Dr. Jane Caldwell:
Can you address the long-term effects of delaying treatment for heart attack and stroke?

Dr. James Januzzi:
There are so many potential downsides. I can't even begin to list them, but it's easy to say right up front that the risk for dying from a heart attack, stroke, heart failure, or other acute cardiovascular complications is dramatic in the early days.

So although our mortality statistics for heart attacks have improved dramatically in recent years, for those that do not come to the hospital, the mortality is no better than it was in the 1960s. So for someone to suffer a heart attack, or as we say in medicine, a myocardial infarction at home, they're exposed to substantial short-term risk for dying from the heart attack.

But then there are longer term consequences to the extent that the treatments that we give for heart attacks for strokes and other cardiovascular diagnoses, not only help to reduce the consequences of those events, but also to prevent subsequent events. Those that remained at home are not only exposed to risk for an initial event, but if they survived it, they were exposed to risk for future events as well that we had not been able to prevent.

Dr. Jane Caldwell:
Deaths and morbidities due to delayed treatment have been described as COVID collateral damage.How can we turn this around to increase awareness and promote early diagnosis and treatment?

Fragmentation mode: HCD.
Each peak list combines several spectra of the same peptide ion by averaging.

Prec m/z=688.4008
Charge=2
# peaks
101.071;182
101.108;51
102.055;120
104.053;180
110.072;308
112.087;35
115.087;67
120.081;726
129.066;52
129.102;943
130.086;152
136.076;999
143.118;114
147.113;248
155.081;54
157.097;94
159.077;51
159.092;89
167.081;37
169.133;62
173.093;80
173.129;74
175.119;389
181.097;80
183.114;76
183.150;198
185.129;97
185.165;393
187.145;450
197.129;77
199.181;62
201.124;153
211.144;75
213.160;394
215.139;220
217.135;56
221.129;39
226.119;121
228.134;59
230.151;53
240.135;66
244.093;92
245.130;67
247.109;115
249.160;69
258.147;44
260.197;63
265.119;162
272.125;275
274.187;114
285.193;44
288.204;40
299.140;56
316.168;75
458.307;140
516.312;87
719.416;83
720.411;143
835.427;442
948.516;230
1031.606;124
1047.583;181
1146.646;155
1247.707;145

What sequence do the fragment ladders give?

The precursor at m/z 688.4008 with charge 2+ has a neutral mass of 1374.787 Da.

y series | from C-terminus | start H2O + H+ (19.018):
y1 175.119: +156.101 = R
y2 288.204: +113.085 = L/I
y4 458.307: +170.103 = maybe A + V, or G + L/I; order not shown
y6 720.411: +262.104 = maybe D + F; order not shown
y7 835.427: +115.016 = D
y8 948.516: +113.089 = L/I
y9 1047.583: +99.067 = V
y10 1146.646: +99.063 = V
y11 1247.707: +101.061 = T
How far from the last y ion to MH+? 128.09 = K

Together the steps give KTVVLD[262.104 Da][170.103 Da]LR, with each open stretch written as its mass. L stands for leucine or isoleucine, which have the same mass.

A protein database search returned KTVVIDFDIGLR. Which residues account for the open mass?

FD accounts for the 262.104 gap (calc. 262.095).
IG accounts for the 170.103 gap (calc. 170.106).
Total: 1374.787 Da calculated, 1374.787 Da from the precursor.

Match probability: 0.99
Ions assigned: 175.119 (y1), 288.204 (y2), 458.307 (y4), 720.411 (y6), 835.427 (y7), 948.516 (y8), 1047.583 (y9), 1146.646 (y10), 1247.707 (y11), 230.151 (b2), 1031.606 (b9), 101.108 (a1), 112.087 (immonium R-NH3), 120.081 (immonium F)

Dr. James Januzzi:
Well, thanks for that question, Jane. I would start off first by saying that people should take a step back and recognize the false dichotomy of complications because of COVID as opposed to complications with COVID.

In other words, a heart attack. Some people look at it as being a heart-related issue, but if a person dies because they didn't come in because of fear from COVID, or even if they had COVID themselves and didn't feel well enough to come to the hospital, ultimately that complication is squarely on the pandemic itself.

And so the first thing to say is that a heightened awareness of symptoms and signs and recognition that being in the hospital is the safest environment that someone can look for. Even during a pandemic, one should not ignore signs and symptoms that suggest an acute cardiovascular illness. However, in addition, it's imperative that all of us pull together and continue doing what we are doing to help stem the tide of the coronavirus pandemic.

So vaccinations, being cautious with respect to exposure to folks who may or who may be infective, mask wearing at times of high case load. You know, we're not endorsing wearing masks for the rest of our lives, but certainly at times when there's a large number of cases out and about that, it would, it would certainly be advisable.

These are the things that we can do on multiple fronts to help not only improve the outcomes from acute cardiovascular disease, but also make it safer for those of our patients that want to come in and are fearful because of a high number of cases in the community.

[VOICE OVER] Dr. Jane Caldwell:
Common heart attack symptoms are: pressure, tightness, pain, or a squeezing or aching sensation in the chest or arms that may spread to the neck, jaw or back; nausea, indigestion, heartburn or abdominal pain; shortness of breath; cold sweat; fatigue; lightheadedness or sudden dizziness.

Not all people who have heart attacks have the same symptoms or the same severity of symptoms. Women are more likely than men to have heart attack symptoms unrelated to chest pain and often describe heart attack pain as pressure or tightness.